Oral-Facial-Digital Syndrome Type II
Clinical Definition and Features
|Figure X-1: Facial features including hairy forehead, transverse slanting of palpebral fissures, with wide abnormal left nostril, broad nasal root, left lateral cleft lip and scar like tissue on the right side. | Photo courtesy of Science Direct Opens in new window|
Oral-Facial-Digital Syndrome Type II (also known as Mohr Syndrome) is an autosomal-recessive syndrome characterized by following facial features: lobate tongue, nodular hamartomas of the tongue, midline cleft of the upper lip, usually intact but high, arched palate, hypertrophied frenulum, dystopia canthorum with broad nasal root, broad nose with bifid tip, hypoplastic mandible, and variably absent mandibular central incisors.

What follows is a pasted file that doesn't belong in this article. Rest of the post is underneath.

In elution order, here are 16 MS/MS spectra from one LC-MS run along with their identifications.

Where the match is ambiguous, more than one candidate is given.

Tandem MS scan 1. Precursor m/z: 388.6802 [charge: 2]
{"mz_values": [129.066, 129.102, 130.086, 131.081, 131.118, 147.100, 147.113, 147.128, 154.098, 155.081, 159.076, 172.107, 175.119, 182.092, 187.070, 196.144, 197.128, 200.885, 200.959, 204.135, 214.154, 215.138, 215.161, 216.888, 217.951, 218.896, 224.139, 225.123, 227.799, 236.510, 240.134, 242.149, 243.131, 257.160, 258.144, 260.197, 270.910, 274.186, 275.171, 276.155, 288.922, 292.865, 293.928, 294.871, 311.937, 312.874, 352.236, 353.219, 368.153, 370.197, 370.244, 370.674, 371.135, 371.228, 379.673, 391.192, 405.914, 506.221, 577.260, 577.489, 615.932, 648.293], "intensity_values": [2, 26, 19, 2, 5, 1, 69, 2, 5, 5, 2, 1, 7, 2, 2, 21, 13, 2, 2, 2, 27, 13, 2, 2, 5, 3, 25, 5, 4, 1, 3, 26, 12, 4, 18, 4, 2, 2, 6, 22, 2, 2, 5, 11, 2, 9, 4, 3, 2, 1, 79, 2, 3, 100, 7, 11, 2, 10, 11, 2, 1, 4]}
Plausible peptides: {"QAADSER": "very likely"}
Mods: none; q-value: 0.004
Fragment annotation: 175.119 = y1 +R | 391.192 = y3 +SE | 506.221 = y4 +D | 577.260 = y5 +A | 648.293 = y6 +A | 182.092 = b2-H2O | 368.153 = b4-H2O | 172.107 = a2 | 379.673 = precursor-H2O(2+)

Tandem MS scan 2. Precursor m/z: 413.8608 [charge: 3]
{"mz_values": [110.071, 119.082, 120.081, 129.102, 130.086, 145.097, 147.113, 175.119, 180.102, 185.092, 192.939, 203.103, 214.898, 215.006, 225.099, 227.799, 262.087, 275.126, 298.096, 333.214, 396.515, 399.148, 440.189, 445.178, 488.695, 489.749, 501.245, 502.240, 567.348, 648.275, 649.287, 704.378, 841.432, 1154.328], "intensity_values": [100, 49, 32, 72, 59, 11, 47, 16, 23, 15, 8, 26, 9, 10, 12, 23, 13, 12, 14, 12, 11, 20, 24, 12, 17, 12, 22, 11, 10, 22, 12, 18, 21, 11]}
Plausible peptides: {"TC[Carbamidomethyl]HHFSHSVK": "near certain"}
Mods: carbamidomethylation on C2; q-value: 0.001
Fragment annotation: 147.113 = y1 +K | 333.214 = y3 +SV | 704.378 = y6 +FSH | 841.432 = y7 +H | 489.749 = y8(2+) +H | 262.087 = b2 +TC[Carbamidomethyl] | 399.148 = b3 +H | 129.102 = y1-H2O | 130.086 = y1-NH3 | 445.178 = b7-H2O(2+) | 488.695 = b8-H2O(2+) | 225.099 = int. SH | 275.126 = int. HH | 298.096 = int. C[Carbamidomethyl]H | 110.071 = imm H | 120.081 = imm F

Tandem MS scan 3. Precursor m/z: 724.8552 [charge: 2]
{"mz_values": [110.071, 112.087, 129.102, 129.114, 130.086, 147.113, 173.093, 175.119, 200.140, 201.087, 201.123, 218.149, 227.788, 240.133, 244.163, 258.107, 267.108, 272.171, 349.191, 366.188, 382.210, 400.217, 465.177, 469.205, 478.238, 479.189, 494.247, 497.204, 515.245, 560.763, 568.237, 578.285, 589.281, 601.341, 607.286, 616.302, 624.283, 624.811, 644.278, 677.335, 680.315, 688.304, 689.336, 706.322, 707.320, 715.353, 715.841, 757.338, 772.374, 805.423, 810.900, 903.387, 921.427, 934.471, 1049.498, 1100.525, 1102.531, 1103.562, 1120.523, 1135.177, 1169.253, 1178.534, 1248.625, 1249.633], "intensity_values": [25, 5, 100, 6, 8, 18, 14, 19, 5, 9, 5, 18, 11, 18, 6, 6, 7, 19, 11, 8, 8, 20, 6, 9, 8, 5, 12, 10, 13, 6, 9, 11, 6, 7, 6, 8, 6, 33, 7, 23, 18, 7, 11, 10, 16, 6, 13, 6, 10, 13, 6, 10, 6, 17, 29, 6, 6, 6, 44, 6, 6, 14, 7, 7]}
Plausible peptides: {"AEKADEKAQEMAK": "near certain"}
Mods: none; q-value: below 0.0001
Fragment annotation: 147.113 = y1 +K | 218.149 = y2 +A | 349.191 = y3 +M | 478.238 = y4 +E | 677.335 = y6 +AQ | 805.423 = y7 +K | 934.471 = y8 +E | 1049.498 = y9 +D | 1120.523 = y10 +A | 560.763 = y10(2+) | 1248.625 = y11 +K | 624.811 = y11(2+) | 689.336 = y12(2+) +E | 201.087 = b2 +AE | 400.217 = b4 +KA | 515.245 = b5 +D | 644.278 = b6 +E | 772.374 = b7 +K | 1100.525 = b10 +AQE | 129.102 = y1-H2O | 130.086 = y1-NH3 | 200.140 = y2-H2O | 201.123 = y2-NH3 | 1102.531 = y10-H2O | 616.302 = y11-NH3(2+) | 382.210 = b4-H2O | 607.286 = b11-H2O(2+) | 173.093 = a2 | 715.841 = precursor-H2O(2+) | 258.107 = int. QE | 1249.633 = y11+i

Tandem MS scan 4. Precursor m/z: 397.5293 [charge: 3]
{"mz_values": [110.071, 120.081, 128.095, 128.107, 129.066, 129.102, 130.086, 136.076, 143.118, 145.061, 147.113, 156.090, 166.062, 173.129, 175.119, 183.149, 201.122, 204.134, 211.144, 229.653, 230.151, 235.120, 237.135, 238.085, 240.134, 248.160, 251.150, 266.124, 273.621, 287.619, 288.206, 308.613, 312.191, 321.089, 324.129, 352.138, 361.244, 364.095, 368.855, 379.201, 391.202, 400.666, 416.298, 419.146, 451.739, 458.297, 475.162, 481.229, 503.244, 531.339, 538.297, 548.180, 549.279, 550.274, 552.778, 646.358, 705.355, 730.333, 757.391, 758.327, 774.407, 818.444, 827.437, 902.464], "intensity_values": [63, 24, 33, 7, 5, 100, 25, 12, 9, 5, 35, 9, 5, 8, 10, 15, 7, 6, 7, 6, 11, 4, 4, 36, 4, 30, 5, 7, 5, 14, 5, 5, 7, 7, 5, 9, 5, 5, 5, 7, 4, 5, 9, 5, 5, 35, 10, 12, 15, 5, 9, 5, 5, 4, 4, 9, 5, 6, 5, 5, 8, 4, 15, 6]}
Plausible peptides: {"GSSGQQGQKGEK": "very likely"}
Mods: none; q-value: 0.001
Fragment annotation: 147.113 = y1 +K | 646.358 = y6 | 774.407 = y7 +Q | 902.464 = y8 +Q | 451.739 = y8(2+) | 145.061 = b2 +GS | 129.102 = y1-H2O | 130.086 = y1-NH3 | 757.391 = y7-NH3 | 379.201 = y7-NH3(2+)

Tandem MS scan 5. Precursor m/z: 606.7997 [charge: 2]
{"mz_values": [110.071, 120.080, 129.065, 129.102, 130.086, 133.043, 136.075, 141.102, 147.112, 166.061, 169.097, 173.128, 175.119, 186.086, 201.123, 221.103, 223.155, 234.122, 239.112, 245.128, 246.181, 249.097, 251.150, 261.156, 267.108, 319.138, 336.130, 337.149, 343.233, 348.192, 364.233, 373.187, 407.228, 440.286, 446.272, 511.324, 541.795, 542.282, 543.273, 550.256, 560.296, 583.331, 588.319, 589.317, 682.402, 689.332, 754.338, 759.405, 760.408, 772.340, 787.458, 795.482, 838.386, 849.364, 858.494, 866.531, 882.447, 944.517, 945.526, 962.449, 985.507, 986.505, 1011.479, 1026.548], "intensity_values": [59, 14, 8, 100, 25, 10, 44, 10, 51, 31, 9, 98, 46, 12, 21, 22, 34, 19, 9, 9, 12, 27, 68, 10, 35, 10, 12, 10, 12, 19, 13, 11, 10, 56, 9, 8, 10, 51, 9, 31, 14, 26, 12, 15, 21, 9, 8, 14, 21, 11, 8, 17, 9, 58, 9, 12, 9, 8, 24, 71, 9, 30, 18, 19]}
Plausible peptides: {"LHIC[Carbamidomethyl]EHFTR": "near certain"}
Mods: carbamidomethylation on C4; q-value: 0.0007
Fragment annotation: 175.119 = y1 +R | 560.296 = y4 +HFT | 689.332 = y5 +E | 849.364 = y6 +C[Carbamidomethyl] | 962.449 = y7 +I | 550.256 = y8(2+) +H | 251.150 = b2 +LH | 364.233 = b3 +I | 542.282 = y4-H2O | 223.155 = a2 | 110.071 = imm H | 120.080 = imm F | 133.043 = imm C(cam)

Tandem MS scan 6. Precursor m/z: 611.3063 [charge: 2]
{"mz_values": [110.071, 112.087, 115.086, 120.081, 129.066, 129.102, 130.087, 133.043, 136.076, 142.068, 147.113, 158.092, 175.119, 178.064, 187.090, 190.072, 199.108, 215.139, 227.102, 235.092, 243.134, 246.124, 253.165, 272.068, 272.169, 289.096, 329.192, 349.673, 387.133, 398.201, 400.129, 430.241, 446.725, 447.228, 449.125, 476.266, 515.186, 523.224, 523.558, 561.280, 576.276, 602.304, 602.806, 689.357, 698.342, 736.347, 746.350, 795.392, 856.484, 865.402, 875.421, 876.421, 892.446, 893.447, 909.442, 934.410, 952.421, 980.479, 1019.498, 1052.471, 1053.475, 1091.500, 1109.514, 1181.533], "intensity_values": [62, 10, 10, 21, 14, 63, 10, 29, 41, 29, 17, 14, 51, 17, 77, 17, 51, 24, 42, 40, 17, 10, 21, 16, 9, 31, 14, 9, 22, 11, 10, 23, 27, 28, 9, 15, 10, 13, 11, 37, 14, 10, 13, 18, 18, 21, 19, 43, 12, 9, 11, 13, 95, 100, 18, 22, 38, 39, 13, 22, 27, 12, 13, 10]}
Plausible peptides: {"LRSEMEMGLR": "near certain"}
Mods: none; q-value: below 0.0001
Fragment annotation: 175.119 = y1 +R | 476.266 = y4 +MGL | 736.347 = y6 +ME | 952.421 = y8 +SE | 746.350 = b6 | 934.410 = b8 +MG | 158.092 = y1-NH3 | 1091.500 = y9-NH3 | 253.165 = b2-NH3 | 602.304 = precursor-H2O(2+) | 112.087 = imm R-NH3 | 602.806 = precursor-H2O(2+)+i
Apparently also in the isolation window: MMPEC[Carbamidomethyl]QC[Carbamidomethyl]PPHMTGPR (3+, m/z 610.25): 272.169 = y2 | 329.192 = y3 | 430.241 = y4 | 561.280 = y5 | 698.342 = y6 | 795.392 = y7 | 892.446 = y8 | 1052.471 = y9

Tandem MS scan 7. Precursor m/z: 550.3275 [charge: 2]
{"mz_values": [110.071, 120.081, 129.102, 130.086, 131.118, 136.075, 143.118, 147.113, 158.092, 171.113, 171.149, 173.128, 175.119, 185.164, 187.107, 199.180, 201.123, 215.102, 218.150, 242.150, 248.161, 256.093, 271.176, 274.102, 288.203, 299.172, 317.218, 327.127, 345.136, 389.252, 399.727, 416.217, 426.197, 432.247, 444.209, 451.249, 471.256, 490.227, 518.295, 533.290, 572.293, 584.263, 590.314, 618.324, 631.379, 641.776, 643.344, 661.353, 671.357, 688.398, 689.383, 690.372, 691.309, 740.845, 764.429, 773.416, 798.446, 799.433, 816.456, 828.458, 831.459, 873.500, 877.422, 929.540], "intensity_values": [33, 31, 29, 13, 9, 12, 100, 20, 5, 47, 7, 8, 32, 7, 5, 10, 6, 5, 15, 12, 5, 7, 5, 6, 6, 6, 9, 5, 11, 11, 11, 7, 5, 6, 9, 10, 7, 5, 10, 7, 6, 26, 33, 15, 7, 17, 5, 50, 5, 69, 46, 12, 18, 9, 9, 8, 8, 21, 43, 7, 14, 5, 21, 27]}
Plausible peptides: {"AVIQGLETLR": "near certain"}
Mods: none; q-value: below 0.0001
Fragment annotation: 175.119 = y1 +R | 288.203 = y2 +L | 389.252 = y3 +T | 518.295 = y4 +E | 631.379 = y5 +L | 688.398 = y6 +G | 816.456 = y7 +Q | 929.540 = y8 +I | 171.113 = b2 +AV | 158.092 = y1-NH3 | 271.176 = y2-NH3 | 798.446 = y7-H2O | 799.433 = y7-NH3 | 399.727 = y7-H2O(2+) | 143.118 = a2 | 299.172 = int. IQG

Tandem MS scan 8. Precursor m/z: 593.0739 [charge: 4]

Additional findings include malformed incus and conductive hearing defect, short stature, digital anomalies (syndactyly, brachydactyly, clinodactyly, polydactyly) and bilateral reduplicated hallux, first metatarsal, cuneiform, and cuboid bones.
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